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How Big Labor went from opposing immigration to backing it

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Politics,Beltway Confidential,Sean Higgins

TPM.com has an interesting article up about the gradual shift of the AFL-CIO and other heavy hitters in the organized labor from viewing illegal immigrants as scab labor to potential recruits for the movement and how that happened. How anti-immigration did Big Labor used to be? Well, United Farm Workers President Cesar Chavez fought to keep immigrants out, as TPM’s Benjy Sarlin noted:

As part of his efforts to pry concessions from the agricultural industry, Chavez took a hardline position against illegal immigration, which he viewed as an endless source of scab labor. At one point, the UFW deployed members to form a “wet line” along border crossings in order to harass incoming workers. Lou Dobbs, who covered Chavez as a young journalist, would later cite the campaign as a key experience in crafting his populist, anti-immigration worldview.

[Service Employees International Union Secretary Treasurer Eliseo] Medina told TPM that the UFW faced a difficult dynamic in that the vast majority of its members were legal immigrants at the time, creating natural tensions with undocumented workers who they viewed as strikebreakers.

“The growers exploited the misery of one group against the misery of the other,” he said.

Medina soon would confront an industry facing the opposite challenge. After parting ways with Chavez and the UFW, Medina joined the SEIU in 1986 and worked on Justice for Janitors, a campaign aimed at organizing custodial workers in Los Angeles and San Diego. And unlike the grape growers, a much higher proportion had immigrated to the country illegally.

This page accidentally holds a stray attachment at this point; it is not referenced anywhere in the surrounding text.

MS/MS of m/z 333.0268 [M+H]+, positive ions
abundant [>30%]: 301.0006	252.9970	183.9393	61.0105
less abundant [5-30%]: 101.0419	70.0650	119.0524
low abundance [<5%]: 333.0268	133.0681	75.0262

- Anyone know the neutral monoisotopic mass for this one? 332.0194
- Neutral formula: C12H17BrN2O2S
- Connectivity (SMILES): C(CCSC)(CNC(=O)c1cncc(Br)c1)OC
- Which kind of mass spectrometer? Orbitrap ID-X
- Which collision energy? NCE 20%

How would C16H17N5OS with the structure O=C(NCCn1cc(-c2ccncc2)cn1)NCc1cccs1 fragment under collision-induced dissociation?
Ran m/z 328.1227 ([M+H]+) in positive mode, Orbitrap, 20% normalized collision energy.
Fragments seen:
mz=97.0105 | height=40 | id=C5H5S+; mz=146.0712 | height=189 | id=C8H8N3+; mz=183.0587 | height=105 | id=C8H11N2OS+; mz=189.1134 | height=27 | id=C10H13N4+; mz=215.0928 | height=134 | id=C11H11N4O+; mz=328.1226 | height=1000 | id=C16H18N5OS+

“The vast majority of them were undocumented, but boy, they were just as tough and willing to fight and courageous as any other set of workers,” Medina said. “But the situation was a huge problem, because you had to deal with the question on a regular basis of what happens if people get raided, arrested, and deported.”

As the SEIU encountered similar challenges in many of its fastest growing industries, such as home health-care work, Medina agitated to revise labor’s longtime stance against undocumented workers. The momentum carried over to the AFL-CIO, which adopted a new position in 2000 calling for blanket amnesty for undocumented immigrants and condemning immigration raids against organizing workers.

The institutions have been slow to change though. Divisions among the SEIU and the AFL-CIO, not to mention among Democrats and even immigration reform advocates, undermined the effort to pass the McCain-Kennedy comprehensive reform bill in 2007. Medina thinks those divisions are resolved now. We’ll see if that is the case.

 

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Sean Higgins

Senior Writer
The Washington Examiner